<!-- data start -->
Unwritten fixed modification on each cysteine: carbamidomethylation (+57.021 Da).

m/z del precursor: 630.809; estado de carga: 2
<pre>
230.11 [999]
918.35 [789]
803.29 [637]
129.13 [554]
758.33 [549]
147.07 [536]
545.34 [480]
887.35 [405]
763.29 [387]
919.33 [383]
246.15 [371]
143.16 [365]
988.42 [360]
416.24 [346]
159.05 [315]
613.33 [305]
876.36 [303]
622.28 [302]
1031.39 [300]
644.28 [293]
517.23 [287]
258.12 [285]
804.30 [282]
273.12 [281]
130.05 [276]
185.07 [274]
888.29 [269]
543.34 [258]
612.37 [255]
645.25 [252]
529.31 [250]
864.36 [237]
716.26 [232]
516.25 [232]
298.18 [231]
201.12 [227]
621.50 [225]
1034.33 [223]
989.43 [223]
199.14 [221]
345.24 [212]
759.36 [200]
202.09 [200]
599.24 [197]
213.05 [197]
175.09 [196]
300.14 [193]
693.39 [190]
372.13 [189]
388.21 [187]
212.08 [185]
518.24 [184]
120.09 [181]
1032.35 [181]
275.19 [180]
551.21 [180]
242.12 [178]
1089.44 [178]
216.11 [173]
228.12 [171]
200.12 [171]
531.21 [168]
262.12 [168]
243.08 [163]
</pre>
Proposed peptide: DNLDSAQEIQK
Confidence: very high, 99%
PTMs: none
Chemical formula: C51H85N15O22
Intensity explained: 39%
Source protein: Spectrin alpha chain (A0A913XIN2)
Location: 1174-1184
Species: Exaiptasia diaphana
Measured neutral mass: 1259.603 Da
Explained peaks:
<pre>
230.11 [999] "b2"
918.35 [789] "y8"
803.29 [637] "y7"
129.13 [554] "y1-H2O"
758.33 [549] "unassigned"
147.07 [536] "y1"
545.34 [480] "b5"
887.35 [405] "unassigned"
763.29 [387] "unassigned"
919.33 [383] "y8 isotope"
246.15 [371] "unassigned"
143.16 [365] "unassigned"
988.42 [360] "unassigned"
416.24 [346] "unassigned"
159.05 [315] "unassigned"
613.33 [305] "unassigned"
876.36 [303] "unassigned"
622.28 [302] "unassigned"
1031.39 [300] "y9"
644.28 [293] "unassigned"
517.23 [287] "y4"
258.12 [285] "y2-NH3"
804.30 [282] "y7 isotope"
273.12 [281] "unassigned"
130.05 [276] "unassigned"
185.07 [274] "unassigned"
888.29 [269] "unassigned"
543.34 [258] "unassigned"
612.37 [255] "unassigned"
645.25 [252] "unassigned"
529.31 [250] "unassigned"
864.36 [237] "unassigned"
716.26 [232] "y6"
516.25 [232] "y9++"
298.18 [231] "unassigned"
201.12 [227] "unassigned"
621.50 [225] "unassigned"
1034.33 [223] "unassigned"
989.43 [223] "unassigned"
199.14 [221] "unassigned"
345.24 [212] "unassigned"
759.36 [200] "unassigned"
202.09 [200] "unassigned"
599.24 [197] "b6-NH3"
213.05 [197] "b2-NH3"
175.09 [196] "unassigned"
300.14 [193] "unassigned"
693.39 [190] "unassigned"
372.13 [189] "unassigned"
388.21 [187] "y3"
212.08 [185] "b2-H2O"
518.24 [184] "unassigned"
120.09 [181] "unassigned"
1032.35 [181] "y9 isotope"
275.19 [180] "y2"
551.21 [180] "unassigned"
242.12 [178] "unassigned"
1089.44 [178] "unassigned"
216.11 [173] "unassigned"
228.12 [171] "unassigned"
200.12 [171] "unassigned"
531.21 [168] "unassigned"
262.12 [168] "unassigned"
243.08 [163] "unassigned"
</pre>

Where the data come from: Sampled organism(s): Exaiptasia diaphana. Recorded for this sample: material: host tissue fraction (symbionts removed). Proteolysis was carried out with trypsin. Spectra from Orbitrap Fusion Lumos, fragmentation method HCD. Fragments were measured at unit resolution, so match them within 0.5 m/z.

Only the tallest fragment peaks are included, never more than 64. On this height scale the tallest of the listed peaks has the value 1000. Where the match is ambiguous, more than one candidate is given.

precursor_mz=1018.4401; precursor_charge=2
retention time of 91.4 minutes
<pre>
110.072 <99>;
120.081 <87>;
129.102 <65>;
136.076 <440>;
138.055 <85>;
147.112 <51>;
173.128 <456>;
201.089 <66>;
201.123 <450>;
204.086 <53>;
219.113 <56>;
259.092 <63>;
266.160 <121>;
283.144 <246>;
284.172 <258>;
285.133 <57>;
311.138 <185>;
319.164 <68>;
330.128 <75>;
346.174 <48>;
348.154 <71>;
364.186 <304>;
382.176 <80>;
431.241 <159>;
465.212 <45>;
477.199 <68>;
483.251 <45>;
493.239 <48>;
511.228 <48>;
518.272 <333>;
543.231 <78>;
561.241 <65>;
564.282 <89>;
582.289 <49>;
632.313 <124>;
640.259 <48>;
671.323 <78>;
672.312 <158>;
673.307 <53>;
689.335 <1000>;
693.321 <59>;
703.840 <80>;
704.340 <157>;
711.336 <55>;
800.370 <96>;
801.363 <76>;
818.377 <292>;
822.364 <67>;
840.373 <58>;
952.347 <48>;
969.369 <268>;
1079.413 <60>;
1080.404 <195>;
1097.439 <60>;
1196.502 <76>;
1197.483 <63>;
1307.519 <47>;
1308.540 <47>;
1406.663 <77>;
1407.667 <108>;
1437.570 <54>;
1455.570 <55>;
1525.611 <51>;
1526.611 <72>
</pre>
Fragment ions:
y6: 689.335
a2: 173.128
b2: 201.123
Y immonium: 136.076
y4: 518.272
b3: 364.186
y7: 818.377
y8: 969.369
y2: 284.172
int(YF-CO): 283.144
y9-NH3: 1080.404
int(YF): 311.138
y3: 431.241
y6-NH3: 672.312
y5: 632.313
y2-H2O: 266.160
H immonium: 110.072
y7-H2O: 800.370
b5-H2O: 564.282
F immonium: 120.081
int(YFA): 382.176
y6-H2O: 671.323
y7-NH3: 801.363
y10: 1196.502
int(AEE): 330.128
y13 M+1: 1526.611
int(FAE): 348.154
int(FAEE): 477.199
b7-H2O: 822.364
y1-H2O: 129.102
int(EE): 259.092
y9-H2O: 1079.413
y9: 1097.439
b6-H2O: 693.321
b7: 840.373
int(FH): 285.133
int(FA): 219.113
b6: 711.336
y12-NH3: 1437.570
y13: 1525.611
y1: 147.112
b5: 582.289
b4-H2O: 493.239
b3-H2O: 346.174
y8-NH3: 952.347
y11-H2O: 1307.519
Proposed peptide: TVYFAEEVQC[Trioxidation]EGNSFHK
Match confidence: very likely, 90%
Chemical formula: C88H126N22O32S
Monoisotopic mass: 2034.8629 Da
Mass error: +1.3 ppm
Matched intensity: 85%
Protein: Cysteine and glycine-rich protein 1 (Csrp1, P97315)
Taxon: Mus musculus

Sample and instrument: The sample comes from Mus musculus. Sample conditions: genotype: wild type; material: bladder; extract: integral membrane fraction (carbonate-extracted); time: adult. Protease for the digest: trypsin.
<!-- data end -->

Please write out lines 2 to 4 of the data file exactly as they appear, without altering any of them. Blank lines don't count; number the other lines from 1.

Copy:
m/z del precursor: 630.809; estado de carga: 2
<pre>
230.11 [999]